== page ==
Seal of the Governor
For Immediate Release: June 4, 2019
Contacts: Office of the Governor: Alenaa Yarmosky, | Virginia Department of Emergency Management: Jeff Caldwell,

Governor Northam, Cabinet, State and Local Agencies Get Ready for Hurricane Season in Virginia

State officials, public safety and emergency response agencies conduct disaster preparedness exercise and encourage Virginians to prepare now

RICHMOND—Governor Ralph Northam and his cabinet participated in a day-long exercise yesterday that focused on disaster preparedness and how to ready all Virginia state agencies for hurricanes or other natural and manmade-disasters.

The Governor and his cabinet heard a presentation from North Carolina Governor Roy Cooper on lessons learned from Hurricane Florence and the devastation and long-term recovery efforts still underway in the state. They were also briefed by experts at Old Dominion University that recently completed a study of the economic impact on the Commonwealth if Florence had not turned south and instead struck Virginia directly. The day culminated in a hurricane preparation exercise to test executive decision making protocol and state agency emergency response readiness.

“My administration is working hard to ensure that Virginia is resilient and ready to respond to any natural disaster,” said Governor Northam. “The impacts from tropical storm systems can pose threats to life and property in every region of the Commonwealth, and that’s why it’s important for all Virginians to take proactive steps now to prepare for the upcoming hurricane season.”

Virginians are encouraged to use the start of hurricane season to make preparations to sustain themselves during and after a hurricane or other extreme weather events. Atlantic hurricane season runs from June 1 through November 30.

“Hurricanes can devastate the entire state with storm surges, inland, river and flash flooding, damaging winds, landslides, dam failures, and tornadoes,” said Secretary of Public Safety and Homeland Security Brian J. Moran. “Storms also have the ability to disrupt communication networks and produce prolonged power outages. Power interruptions, extreme heat, transportation networks, and communication system disruption can compound the effects of a hurricane for weeks. It is critical to have a plan and make preparations now to address your family’s unique needs and circumstances.”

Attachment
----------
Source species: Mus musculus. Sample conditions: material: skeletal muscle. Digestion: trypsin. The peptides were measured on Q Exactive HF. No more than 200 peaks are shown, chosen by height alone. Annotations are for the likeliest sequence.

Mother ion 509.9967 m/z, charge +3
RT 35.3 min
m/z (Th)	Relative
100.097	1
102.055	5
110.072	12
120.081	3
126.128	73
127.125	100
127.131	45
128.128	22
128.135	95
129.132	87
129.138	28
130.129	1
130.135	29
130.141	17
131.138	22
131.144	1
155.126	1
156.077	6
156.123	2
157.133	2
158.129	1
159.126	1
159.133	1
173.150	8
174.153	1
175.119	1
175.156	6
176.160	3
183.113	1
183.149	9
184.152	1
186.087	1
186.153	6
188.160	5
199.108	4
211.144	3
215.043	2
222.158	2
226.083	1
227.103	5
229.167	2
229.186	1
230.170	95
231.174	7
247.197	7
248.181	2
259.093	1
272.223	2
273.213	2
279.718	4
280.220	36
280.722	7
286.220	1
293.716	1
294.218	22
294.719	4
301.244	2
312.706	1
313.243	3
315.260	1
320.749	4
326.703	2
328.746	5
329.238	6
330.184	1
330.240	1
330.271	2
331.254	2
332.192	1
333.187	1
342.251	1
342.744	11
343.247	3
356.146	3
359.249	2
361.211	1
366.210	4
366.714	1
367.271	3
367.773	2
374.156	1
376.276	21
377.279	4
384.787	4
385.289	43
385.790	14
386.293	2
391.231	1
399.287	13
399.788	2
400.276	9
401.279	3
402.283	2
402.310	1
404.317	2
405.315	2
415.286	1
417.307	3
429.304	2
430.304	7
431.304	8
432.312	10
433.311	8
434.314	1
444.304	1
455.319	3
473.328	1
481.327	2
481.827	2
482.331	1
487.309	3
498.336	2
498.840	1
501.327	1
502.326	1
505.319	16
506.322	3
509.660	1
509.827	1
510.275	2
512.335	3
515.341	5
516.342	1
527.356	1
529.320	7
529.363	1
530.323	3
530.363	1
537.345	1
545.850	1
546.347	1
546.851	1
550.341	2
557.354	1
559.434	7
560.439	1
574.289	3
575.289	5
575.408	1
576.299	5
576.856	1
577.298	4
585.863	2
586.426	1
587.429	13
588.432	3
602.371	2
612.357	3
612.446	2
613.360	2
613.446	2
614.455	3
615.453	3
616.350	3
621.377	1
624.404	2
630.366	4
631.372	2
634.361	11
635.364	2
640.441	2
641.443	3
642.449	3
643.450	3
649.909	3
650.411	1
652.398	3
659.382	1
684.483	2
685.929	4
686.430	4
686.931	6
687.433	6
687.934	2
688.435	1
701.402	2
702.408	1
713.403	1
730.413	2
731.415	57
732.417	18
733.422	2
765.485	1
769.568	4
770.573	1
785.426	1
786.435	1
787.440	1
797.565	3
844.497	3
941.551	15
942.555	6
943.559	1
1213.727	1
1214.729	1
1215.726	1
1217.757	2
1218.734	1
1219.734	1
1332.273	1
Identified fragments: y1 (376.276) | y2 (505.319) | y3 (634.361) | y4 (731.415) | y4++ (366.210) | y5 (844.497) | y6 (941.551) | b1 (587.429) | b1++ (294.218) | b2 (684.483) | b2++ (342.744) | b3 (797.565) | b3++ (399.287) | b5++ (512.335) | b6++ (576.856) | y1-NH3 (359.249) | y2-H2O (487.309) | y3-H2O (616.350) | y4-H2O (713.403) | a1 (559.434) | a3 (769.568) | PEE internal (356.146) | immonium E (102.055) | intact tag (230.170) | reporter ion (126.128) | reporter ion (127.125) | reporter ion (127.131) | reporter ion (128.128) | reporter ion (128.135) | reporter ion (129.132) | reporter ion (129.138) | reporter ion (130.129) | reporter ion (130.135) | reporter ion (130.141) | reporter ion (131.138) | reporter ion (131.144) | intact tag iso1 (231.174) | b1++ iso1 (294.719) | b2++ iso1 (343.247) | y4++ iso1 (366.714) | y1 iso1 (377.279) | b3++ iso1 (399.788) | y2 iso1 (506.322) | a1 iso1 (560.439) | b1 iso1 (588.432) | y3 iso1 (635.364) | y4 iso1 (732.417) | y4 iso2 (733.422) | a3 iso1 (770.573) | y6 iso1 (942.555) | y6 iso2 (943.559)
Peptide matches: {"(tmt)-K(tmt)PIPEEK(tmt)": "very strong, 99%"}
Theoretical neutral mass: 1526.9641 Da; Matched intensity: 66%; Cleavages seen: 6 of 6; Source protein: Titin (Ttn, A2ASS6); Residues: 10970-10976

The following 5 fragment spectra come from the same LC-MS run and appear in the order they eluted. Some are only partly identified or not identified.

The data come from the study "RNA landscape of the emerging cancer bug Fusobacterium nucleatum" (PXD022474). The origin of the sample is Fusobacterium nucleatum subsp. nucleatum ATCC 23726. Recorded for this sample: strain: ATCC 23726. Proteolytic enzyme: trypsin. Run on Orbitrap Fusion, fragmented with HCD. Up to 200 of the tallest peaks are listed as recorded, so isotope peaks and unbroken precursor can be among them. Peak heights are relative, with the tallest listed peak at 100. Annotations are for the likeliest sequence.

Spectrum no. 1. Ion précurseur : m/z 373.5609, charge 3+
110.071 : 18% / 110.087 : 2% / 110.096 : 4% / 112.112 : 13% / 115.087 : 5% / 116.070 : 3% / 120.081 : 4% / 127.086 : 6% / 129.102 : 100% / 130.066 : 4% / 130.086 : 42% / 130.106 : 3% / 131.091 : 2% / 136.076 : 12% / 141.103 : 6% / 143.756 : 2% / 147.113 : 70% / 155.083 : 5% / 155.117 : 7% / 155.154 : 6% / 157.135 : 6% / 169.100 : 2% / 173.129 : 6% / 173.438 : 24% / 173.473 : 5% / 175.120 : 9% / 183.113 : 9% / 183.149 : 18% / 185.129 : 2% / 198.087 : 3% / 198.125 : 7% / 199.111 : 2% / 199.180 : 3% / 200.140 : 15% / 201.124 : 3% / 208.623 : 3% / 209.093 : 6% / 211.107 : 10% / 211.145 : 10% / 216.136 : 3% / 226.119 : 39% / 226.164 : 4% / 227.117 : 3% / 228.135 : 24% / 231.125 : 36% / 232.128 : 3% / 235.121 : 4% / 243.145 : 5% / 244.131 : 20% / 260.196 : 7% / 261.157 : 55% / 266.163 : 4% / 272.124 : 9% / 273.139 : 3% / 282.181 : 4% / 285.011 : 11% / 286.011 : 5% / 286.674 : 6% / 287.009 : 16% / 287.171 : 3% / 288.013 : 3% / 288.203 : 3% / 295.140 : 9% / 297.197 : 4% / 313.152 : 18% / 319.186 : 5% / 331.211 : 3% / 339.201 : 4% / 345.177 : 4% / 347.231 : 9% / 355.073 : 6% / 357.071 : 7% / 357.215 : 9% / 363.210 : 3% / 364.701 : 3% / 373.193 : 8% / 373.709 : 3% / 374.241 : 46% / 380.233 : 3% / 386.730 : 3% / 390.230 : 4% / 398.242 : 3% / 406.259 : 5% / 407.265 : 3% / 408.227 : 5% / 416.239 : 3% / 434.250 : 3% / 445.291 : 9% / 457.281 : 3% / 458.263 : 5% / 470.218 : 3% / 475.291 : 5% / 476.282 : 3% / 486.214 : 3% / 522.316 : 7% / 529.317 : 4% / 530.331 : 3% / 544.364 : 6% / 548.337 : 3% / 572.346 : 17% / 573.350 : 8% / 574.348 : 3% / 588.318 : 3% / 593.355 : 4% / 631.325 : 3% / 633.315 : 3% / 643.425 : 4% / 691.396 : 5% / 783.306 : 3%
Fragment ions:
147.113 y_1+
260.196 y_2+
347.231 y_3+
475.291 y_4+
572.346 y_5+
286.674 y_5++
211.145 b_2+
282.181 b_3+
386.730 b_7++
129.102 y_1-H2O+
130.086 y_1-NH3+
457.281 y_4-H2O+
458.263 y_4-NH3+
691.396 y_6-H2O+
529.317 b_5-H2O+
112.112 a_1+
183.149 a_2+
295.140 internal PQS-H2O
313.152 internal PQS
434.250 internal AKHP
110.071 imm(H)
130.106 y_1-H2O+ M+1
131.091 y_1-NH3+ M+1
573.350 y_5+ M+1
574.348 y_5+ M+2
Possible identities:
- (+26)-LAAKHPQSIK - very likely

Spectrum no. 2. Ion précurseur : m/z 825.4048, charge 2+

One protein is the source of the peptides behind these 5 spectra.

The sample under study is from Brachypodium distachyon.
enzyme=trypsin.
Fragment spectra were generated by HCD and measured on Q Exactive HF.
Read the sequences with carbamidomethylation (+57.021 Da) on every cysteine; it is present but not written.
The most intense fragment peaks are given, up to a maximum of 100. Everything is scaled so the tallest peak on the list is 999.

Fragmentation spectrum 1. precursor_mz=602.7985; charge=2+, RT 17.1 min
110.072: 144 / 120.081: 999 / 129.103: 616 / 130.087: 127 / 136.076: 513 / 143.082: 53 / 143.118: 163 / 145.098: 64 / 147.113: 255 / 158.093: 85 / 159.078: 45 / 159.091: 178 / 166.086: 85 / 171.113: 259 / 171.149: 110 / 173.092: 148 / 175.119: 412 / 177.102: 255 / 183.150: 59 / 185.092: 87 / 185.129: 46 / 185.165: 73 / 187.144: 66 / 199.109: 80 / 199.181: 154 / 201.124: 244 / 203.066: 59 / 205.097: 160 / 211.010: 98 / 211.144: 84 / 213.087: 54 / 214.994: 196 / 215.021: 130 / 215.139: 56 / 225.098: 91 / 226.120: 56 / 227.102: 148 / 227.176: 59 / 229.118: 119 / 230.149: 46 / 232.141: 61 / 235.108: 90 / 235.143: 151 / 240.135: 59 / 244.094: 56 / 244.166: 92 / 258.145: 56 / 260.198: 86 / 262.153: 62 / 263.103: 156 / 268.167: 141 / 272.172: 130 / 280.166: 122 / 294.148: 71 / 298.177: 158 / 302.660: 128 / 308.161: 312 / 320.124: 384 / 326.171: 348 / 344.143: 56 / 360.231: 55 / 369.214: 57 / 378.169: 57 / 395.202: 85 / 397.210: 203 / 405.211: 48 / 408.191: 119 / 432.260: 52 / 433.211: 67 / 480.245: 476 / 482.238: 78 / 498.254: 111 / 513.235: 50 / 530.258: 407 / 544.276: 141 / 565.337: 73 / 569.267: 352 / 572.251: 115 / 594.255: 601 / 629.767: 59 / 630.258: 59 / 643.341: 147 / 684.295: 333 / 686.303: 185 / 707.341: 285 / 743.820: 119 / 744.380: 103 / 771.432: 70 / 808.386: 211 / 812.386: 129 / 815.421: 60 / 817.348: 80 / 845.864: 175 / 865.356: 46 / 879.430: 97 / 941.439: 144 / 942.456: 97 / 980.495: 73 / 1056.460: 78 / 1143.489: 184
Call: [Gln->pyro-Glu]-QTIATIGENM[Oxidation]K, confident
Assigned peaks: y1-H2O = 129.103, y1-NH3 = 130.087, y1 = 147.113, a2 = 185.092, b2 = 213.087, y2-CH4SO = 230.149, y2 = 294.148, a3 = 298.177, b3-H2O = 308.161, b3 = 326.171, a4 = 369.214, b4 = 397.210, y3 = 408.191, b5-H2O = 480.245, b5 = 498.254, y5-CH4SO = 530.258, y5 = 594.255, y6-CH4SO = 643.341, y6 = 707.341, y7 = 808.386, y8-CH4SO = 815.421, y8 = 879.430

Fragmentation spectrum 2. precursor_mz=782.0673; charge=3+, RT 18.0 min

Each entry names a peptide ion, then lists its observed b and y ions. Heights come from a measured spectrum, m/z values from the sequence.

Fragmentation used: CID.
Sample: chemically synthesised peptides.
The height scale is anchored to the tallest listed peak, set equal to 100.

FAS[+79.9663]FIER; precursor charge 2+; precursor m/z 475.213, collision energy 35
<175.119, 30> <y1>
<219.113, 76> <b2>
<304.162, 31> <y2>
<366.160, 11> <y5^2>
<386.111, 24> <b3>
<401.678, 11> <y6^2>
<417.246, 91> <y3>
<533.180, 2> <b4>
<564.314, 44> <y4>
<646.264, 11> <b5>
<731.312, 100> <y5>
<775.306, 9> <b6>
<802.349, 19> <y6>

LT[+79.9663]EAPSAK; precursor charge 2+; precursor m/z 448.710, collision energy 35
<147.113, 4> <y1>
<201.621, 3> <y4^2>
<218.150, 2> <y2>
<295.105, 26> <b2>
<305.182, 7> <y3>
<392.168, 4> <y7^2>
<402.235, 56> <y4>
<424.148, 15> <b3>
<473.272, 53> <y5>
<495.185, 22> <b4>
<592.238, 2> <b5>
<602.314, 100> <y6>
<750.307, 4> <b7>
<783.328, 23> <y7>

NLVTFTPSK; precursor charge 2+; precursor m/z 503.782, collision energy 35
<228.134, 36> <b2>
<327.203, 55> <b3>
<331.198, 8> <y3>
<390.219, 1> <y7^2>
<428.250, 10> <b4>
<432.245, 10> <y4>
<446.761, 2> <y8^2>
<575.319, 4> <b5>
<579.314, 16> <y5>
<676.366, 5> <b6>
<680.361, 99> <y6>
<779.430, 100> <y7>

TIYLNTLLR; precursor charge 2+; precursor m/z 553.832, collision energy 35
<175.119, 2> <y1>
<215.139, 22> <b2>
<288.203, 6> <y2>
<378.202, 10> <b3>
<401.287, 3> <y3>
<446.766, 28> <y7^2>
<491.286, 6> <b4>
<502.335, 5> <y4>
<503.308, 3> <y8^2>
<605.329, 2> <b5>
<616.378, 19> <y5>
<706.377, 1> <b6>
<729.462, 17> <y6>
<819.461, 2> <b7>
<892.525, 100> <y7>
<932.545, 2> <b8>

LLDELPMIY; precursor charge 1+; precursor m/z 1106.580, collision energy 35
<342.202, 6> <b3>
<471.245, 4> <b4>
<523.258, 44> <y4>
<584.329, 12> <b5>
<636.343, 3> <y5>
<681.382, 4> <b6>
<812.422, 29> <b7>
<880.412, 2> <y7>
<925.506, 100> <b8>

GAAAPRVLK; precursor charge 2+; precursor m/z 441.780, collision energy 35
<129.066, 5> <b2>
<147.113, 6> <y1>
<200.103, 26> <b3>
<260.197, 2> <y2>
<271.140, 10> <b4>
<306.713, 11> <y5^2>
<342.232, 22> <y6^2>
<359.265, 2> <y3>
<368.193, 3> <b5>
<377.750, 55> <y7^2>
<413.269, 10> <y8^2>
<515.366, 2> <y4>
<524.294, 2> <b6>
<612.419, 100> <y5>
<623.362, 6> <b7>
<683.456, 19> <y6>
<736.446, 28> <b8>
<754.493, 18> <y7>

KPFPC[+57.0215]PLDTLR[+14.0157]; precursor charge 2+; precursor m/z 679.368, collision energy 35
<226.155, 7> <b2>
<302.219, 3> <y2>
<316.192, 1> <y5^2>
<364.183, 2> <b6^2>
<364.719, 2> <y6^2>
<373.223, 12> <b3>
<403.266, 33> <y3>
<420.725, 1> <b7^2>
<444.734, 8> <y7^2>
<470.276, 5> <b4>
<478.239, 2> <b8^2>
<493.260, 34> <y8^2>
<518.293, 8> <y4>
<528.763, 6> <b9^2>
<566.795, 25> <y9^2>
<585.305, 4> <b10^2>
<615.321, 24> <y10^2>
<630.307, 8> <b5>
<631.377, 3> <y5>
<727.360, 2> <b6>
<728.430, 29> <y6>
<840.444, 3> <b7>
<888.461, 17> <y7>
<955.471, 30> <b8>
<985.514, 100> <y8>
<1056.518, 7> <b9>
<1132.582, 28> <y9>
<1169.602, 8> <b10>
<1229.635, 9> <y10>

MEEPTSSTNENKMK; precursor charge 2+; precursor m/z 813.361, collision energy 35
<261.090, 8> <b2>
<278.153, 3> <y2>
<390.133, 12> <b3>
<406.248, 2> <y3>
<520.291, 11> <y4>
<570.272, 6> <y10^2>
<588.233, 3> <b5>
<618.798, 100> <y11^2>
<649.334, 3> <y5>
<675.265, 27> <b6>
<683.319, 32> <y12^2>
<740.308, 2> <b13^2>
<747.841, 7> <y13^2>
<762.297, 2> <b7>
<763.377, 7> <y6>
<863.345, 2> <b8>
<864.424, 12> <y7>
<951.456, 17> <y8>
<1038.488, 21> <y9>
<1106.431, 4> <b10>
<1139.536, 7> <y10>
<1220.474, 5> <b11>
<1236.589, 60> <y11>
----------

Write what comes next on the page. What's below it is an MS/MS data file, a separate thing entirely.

If you live in coastal Virginia, learn your hurricane evacuation zone, review evacuation routes and the Commonwealth’s Hurricane Evacuation Guide at Coastal Virginians can also call 2-1-1 to learn their evacuation zone if they do not have access to a computer or internet services. Residents not residing in a pre-identified evacuation zone should listen to evacuation orders from local and state emergency agencies to determine if and when to evacuate.

All Virginians, regardless of where you live or work, should review the Hurricane Preparedness Guide at

Hurricanes can produce significant statewide flooding, and just one inch of water in a home or business can cost thousands of dollars in cleanup and repairs. Most property insurance policies do not cover flood losses including those damages that result from flash floods, dam breaks, storm surges, inland flooding, and river flooding.

Don’t wait until you see the next storm coming to purchase a flood insurance policy—these policies have a 30-day waiting period before taking effect. Contact your insurance agent or the National Flood Insurance Program (NFIP) call center at 888-379-9531 for an agent referral or visit

To learn to how to prepare for and recover from a flood visit It can take several days or weeks for government services and assistance to reach you and your family depending on the severity of the disaster and your geographic location. Purchasing emergency supplies and building an emergency kit to sustain your family during and after a hurricane is critical. Visit to review the checklist of supplies for your family and pets and to build a family emergency communication plan.

Stay informed as a storm approaches by following local media outlets, your National Weather Service field office, and the Virginia Department of Emergency Management (VDEM) on Facebook and Twitter.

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